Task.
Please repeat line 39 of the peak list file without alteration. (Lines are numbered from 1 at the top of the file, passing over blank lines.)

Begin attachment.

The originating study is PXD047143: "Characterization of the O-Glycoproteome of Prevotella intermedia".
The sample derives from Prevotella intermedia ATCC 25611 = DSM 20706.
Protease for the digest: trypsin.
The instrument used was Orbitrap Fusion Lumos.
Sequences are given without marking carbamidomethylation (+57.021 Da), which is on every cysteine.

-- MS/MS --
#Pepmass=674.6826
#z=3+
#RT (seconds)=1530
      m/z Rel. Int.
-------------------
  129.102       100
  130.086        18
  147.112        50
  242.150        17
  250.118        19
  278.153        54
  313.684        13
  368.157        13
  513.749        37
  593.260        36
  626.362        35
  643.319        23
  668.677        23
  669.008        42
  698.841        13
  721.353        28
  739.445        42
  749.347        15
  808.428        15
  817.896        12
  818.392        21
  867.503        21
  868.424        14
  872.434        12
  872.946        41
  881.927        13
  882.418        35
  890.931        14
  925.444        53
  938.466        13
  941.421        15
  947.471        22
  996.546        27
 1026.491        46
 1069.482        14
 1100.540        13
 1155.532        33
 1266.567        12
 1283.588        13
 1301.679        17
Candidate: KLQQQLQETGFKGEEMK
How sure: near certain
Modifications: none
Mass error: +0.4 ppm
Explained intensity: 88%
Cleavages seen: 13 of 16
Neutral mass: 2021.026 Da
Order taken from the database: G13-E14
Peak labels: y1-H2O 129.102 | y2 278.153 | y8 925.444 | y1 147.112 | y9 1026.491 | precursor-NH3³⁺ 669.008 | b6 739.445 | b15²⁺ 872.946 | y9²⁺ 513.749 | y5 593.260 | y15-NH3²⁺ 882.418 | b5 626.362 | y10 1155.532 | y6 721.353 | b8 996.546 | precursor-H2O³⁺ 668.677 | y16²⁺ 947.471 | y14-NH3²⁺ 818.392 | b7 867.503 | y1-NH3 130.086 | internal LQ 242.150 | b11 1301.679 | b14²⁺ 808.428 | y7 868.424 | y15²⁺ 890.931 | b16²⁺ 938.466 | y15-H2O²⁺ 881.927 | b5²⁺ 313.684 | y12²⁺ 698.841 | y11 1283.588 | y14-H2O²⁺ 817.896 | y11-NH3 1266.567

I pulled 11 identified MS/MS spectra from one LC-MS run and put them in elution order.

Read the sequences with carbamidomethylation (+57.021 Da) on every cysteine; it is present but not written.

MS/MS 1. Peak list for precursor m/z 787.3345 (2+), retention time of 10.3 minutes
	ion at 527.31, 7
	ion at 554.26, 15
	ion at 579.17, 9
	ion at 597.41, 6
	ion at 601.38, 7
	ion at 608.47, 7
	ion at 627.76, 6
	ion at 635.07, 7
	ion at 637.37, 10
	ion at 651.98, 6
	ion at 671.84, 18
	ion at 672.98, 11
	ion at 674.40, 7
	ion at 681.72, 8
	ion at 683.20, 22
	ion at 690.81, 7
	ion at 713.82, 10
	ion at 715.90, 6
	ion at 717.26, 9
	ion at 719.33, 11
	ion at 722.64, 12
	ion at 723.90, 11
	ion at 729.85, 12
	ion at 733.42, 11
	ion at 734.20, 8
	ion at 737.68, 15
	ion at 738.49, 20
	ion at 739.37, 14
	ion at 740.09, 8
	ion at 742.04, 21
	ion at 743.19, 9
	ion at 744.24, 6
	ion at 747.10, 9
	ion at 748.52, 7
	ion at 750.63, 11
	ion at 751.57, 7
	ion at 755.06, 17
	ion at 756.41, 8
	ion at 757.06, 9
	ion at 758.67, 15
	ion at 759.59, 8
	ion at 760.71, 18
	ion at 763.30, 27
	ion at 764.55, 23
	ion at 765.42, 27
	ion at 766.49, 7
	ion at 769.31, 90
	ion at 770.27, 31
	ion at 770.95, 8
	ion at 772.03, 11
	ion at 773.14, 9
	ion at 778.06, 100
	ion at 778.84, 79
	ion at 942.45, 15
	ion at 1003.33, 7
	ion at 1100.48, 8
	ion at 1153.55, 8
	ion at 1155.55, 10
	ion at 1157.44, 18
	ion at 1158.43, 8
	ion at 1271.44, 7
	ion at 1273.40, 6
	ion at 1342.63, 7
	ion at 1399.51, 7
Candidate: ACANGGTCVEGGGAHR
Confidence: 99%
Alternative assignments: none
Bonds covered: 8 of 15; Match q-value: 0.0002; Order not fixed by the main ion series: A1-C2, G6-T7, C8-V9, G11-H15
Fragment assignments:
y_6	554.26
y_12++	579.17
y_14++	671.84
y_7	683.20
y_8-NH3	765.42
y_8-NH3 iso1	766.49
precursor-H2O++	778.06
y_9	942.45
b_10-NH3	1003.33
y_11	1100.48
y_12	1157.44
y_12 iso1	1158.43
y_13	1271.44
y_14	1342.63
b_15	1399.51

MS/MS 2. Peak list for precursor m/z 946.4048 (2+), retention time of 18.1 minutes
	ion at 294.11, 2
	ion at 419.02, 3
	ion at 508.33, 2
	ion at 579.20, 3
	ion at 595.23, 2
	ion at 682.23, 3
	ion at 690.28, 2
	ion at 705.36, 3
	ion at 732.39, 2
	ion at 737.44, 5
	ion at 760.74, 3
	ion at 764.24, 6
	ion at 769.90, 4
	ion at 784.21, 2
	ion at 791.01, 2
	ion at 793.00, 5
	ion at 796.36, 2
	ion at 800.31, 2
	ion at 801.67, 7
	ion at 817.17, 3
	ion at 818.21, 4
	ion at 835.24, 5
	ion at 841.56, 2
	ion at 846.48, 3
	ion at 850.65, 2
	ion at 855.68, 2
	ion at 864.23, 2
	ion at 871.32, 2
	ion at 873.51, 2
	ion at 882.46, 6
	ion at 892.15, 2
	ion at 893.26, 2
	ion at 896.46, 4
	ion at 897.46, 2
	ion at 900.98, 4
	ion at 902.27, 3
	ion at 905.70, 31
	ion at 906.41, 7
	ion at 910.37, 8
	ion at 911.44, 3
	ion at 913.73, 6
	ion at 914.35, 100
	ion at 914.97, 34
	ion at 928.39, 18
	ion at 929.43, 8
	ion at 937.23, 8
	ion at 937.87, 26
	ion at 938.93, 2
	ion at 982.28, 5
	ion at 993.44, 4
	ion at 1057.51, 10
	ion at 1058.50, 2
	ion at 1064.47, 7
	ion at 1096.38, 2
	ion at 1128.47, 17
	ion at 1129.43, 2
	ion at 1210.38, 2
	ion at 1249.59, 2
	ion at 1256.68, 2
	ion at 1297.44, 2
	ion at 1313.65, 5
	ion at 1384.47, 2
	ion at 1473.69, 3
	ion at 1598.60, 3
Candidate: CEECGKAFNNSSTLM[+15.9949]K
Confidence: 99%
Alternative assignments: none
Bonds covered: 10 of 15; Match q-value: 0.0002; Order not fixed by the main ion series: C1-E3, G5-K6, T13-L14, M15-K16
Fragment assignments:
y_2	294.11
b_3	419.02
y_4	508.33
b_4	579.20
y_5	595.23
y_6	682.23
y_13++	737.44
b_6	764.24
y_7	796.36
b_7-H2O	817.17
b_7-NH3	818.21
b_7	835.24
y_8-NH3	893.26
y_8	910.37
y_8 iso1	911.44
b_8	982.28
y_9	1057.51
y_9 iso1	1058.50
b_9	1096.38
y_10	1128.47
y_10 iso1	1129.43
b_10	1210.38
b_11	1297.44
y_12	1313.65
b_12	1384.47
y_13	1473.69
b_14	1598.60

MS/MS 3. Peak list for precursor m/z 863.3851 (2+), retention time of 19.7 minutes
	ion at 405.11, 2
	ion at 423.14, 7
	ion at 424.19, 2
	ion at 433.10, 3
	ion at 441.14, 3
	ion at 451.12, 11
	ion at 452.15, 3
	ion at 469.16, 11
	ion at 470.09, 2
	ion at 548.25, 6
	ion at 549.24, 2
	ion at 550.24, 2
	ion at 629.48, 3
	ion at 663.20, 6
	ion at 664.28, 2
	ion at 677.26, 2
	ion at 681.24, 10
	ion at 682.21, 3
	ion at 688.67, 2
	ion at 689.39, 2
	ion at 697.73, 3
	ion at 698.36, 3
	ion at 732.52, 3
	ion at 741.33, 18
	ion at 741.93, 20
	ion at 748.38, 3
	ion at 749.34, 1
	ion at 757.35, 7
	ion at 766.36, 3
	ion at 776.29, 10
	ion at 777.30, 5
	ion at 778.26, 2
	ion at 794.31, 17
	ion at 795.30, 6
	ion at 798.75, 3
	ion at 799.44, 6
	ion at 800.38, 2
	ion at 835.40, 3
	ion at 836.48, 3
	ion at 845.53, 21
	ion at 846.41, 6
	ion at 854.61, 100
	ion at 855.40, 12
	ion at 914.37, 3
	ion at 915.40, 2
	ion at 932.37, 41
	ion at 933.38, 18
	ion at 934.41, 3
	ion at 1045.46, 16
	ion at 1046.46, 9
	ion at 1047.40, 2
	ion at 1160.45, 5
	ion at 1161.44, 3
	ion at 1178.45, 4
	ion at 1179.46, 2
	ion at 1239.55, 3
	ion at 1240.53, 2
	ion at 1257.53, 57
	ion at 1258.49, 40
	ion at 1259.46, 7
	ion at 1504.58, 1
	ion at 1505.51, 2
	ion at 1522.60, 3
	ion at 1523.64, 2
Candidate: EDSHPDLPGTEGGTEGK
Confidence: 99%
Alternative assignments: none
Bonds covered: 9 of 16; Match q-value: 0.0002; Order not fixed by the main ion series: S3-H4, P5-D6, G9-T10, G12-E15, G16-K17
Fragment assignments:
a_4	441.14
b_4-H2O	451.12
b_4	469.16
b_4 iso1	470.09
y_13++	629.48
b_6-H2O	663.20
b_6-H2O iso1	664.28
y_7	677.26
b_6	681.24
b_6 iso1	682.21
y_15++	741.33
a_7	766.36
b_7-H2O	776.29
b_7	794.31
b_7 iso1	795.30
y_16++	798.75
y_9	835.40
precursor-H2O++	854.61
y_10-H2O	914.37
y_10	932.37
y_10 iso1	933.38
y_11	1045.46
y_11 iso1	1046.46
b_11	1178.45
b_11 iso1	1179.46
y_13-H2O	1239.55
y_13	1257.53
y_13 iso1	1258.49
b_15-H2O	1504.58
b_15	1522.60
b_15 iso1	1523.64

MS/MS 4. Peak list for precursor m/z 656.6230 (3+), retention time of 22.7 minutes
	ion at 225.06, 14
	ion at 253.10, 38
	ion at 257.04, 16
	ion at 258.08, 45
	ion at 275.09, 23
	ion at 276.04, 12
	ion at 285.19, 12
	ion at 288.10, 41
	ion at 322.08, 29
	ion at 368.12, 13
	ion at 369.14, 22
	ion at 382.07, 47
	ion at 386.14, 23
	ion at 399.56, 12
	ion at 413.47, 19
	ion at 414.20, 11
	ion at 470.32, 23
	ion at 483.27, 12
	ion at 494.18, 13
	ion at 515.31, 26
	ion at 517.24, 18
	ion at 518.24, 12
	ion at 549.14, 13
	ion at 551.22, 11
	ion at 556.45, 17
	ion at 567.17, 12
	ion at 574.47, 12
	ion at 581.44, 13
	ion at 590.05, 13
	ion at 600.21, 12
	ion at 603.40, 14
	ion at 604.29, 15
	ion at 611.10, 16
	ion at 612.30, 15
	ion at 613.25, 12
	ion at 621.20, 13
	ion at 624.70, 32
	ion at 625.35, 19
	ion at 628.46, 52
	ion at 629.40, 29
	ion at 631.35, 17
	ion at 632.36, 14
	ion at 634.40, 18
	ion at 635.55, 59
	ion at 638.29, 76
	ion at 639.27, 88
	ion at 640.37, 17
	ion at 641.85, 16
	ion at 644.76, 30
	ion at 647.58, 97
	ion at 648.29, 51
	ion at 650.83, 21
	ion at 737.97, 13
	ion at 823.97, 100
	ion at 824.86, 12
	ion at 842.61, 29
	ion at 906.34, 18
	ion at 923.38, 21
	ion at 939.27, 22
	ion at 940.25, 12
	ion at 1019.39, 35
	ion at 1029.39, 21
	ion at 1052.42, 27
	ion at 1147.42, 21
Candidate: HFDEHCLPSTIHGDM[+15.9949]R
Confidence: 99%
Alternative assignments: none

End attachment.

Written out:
  890.931        14